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Walmart Lawsuit Ends in Another Win for Workers’ Rights to Medical Marijuana

Walmart Lawsuit Ends in Medical Marijuana Win
Photo Gracie Malley for Cannabis Now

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Walmart Lawsuit Ends in Another Win for Workers’ Rights to Medical Marijuana

Courts are increasingly siding with employees fired for use of cannabis under state medical marijuana programs, with the latest such victory coming from Arizona.

A former Arizona Walmart employee and card-holding medical marijuana patient who was fired after testing positive for cannabis has won a wrongful termination suit in federal court.

In the Feb. 7 ruling, U.S. District Judge James A. Teilborg in Phoenix found that the company was unable to prove that the employee was impaired on the job and therefore engaged in wrongful termination. The company was specially found to be in violation of the non-discrimination provision in the Arizona Medical Marijuana Act, approved by state voters in 2010.

Attorney Joshua Carden, who argued the case, hailed the ruling as “the first of its kind in Arizona.” Carden told the Phoenix New Times: “No court has officially decided whether a private right-of-action exists under the Arizona Medical Marijuana Act, so that was a big part of the decision.”

Punished for On-the-Job Injury

Carol Whitmire, who had worked for Walmart for eight years at two Arizona locations, got the sack after she suffered an injury on the job in May 2016. According to court documents, she had been leveling bags of ice in the ice machine at the chain’s location in the town of Taylor, when one bag fell on her wrist. She was transferred to an “urgent care” center.

Walmart company policy calls for all employees who visit urgent care to submit to a drug test. Whitmire — who was legally registered to use medical marijuana for shoulder pain and sleep issues — tested positive for cannabis metabolites.

On July 4, 2016, she was suspended from her job on the basis of the test results and was formally fired on July 22. As Business Insurance website notes, her termination interfered with her ability to receive workers’ compensation to cover her medical treatment.

With help from the federal Equal Employment Opportunity Commission and the civil rights division of the Arizona Attorney General’s Office, Whitmire filed a discrimination suit against Walmart, and followed it up with a wrongful termination charge. She asserted that the company was in violation of the AMMA, as well as the Arizona Civil Rights Act, and the state’s worker compensation law.

In his ruling, Judge Teilborg granted partial summary judgment to Whitmire for her discrimination claim under the AMMA. The Act states that it is illegal for an employer to fire based on a “positive drug test for marijuana components or metabolites, unless the patient used, possessed or was impaired by marijuana on the premises of the place of employment or during the hours of employment.”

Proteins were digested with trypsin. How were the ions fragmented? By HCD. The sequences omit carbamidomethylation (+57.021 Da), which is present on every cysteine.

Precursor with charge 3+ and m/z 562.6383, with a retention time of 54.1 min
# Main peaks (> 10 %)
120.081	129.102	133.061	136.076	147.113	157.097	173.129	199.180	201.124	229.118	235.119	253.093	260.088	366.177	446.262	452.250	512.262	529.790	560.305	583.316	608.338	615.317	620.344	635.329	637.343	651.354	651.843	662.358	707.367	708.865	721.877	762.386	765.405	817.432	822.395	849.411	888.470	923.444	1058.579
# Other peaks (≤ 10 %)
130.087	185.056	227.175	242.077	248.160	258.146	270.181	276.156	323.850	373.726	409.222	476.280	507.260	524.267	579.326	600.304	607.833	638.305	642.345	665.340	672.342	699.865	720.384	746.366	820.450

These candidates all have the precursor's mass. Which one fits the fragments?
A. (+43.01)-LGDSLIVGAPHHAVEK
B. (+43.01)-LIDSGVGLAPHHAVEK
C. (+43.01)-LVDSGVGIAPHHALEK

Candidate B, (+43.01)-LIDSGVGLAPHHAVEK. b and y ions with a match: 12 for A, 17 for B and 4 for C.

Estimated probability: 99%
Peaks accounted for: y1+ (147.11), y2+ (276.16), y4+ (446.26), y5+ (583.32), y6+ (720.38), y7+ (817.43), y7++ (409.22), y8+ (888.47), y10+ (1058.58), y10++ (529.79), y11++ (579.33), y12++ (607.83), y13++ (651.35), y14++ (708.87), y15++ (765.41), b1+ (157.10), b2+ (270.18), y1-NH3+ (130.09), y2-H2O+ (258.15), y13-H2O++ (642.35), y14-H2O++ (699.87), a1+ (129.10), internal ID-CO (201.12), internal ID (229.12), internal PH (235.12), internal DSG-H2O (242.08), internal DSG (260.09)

Judge Teilborg turned down the claims alleging discrimination under the state Civil Rights Act and workers’ comp law. The court has yet to make a decision on awarding damages to Whitmore or ordering her reinstatement at the job.

In a statement to the New Times, Walmart wrote that the company is “pleased the Court dismissed several of the claims, and we will continue to prepare our case.”

The First for Arizona, But Not the First in the U.S.

While this ruling is a first for Arizona, it is part of a growing trend around the country. After years of upholding employee firings for use of cannabis even under state medical marijuana programs, the courts are finally starting to turn around on the question.

A recent overview on the legal news site Lexology notes the case of Noffsinger v. SSC Niantic Operating Co., LLC, in which Connecticut federal court held that a federal contractor could not enforce its zero-tolerance drug policy against a medical marijuana user.

Similarly, Oklahoma law bars employers from punishing workers based on their status as medical marijuana card holders, or a positive drug test for cannabis, unless the employer would lose a benefit under federal law. While such statutes do not prohibit employers from disciplining workers who consume cannabis or are under its influence while on the job, it may be difficult to determine when an employee is actually impaired or if a drug test is warranted.

“This difficulty can give rise to liability for discriminatory drug testing or wrongful employment actions in instances where a contractor is mistaken,” according to the analysis by Alabama-based law firm Bradley Arant Boult Cummings LLP.

However, other medical-marijuana states do not require accommodation of employees’ use, the analysis finds.

In California, an employer may dismiss a worker who tests positive for cannabis — even after state legalization — if the company has a “drug-free” policy. Under Ohio law, employers are not barred from discharging, disciplining or refusing to hire an individual on the basis of use or possession of medical marijuana, nor are they restricted from establishing and enforcing a zero-tolerance drug policy, despite the passage of a medical marijuana law in the Buckeye State in 2016.

So, although this latest victory remains a promising start, it’s clear that the fight to protect medical marijuana patients who hold jobs is far from over.

TELL US, does your state have laws in place about workers’ medical marijuana rights?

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